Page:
Obviously, no one really enjoys getting shots. But some people really, really hate needles, to the point where they suffer from trypanophobia, or a legitimate phobia of injections, blood tests and the like. Often, this goes hand-in-hand with hemophobia (a phobia of blood), for pretty obvious reasons. So if you’re one of the many people feeling nauseous at even the thought of flu shot season, we talked to some people who work around needles all day for tips on coping.
But enough waffle: Let’s get to the point (shit, sorry).
Kevin Chapman, anxiety therapist: Historically, it’s one of those things that humans are predisposed to not only have a fear response to, but a disgust reaction, like snakes. Certain things we have a propensity to be sensitive to, and human blood is one of those things. For some people, it’s just scary to see the needle. For others, it’s about how they’re going to feel in the context of a needle: They’re not going to tolerate the stress that they have in the presence of a needle. And for some people, it’s fearing that they’re going to faint.
The interesting thing about blood phobias is that it’s the one phobia where the fainting response is part of the phobia — where there’s a likelihood that someone can pass out. That’s because it facilitates this precipitous increase in blood pressure when exposed to blood and needles, then this roller coaster that drops blood pressure immediately.
We treat it with cognitive behavioral therapy, or exposure therapy. You work up a hierarchy where you confront situations and change thoughts. For instance, I’ve taken patients to the Red Cross, where they have to observe a phlebotomy. Some clients are even afraid to touch their own veins, so you have to work slowly up to these situations. Finally, you work up to a blood draw yourself.
The main thing about all of these phobias is they’re exceptionally treatable in a relatively short amount of time. We can even do one long, several-hour session for some phobias, or in one case of a patient with blood phobia, it took nine treatments. But we’re talking short-term treatment for a lifelong problem.
Odeh El-Hamarneh, senior supervisor, phlebotomy, UCLA Blood and Platelet Center: Personally, I never felt any fear of needles, but I can empathize with patients who fear needles. Sometimes they’ve had a bad experience, or they think it’s going to be painful. I just try to make the patient feel at ease by distracting them, being confident and listening to their fears and concerns. The most important thing is to be truthful about needles — sometimes it can be painful!
Kara, primary care nurse: For a nurse, giving injections is like riding a bike — you do it once, and you’re comfortable with it. We do get patients who are nervous, but usually they’re good about telling you they’re nervous beforehand — you can walk them through it, calm them down, so they know what to expect. When I give injections I prepare the patient: I count to three, tell them to take a deep breath, and as they take a deep breath, I put it in. They usually say, “Oh wow! I didn’t feel that,” so it’s usually more the fear than it is actually the pinch and pain of the needle. But talking to them is the best way to combat that.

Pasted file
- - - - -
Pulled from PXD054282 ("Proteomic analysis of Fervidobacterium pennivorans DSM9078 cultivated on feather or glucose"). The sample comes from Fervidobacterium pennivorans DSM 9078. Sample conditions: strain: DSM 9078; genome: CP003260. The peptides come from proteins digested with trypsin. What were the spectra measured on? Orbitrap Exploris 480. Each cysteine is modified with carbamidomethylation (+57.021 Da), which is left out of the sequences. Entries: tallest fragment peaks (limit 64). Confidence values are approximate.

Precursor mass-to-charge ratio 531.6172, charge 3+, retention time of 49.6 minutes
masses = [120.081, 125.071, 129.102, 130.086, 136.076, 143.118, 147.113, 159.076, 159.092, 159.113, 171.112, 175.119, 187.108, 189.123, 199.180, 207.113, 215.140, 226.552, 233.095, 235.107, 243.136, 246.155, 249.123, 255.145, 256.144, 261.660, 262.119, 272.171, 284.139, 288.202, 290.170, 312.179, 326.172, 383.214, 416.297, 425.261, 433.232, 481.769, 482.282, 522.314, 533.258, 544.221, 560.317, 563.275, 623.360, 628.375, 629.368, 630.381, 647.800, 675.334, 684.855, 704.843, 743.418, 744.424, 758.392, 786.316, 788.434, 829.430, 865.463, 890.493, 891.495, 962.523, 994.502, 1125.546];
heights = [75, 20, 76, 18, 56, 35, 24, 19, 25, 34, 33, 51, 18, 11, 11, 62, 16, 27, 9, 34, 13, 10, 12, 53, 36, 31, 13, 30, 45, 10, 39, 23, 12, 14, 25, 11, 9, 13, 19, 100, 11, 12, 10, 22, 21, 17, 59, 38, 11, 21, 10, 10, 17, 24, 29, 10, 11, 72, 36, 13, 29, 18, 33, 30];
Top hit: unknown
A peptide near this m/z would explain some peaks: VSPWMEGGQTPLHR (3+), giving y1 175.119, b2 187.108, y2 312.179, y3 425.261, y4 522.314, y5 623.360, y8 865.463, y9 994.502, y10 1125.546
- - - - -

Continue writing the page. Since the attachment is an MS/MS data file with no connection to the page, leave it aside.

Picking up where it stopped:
A fun fact is that a lot of patients who are scared of needles and injections have tattoos all over them. I used to work in the ER, and I’m telling you, grown men who needed an IV would say, “I’m scared of needles.” But then they have sleeves of tattoos, and they swear it’s different! I don’t know what it is.
You learn tricks if they’re fearful, squeamish, screaming or crying. We usually have parents hold babies, or we swaddle them and leave out an extremity. Same thing with kids — if you talk to them, they try to be pretty brave. Telling them they get a little candy or a toy at the end is usually enough for them to be brave enough to get the injection, but parents are really helpful, and talk to the patient and hold them so that they don’t move around and hit us.
As a nurse, you have to understand that you may not feel the same way as the patient, but it’s their perception, you can’t change the way they feel about it. I think most nurses know that even if you tell them it’s not gonna hurt, they’re still scared of it. But I don’t know any nurse who thinks a patient shouldn’t be scared of needles.
Tattoo artist, Nite Owl Tattoo, San Diego: Maybe one out of 10 people who come in say they have a fear of needles. It doesn’t prevent them from getting a tattoo, though, and they don’t seem to mind while they’re getting one. Myself, I don’t like the needles at the dentist office — I don’t know why, it feels different. And you don’t end up with a sweet tattoo at the dentist, so it’s not worth it!
I guess with tattoo needles, it’s mind over matter. And anyway, nobody has to get a tattoo — if you’re that worried, don’t get one. But it doesn’t seem to stop people. Not very many people actually find it that painful, it’s more just irritation.